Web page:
Considering The Benefits And ROI
For facility management executives who are exploring the possible applications of smart lighting in their facilities, it’s important to also consider how a high-tech solution would benefit maintenance, efficiency, and the human experience. A controllable, electronic lighting system could improve energy efficiency in a space, but facility management executives can also think about the value of the technology in terms of ROI for business decisions.
Product availability, variety, and costs are continually improving. Further, the decision to utilize smart technology does not have to be an all or nothing solution; an experienced design team can plan and incorporate beneficial smart features within the owner’s budget. With more facilities and campuses pushing the upgrade to LED lighting, understanding the premiums to add smart technology to the equation is often surprising in a good way. Many of the solutions can be integrated with a building or site’s existing network infrastructure.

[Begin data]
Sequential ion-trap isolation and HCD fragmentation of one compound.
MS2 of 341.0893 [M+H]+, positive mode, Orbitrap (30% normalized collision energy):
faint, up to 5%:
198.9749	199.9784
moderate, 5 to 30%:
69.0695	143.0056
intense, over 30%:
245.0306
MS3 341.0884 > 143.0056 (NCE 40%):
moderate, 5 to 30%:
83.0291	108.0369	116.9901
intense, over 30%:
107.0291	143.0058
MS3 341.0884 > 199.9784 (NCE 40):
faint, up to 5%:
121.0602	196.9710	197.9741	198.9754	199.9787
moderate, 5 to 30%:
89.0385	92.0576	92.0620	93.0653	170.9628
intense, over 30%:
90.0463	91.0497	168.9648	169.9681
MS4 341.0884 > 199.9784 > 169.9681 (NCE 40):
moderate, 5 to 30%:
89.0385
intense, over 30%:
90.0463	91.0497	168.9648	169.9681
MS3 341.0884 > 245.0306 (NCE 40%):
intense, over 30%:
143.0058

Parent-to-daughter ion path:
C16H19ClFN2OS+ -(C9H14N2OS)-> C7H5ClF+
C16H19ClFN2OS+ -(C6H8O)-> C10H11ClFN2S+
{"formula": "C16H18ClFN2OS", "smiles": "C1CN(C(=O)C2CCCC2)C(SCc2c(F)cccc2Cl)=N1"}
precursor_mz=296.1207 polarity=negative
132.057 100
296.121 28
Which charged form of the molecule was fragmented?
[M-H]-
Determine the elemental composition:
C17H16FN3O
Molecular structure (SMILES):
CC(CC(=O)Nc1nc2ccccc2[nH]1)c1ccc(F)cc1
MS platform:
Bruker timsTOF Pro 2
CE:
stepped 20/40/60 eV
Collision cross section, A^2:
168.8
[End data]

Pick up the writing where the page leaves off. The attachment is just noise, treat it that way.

Since 2001, Widmer, Principal with The Lighting Practice, has designed architectural lighting for corporate, retail, historic, hospitality, academic, healthcare, and places of worship. His passion for architecture and mechanical engineering led him to lighting, a medium that combines these two paths into a unique career. The Lighting Practice, a WBE/DBE certified firm, has been a leader in lighting design since 1989.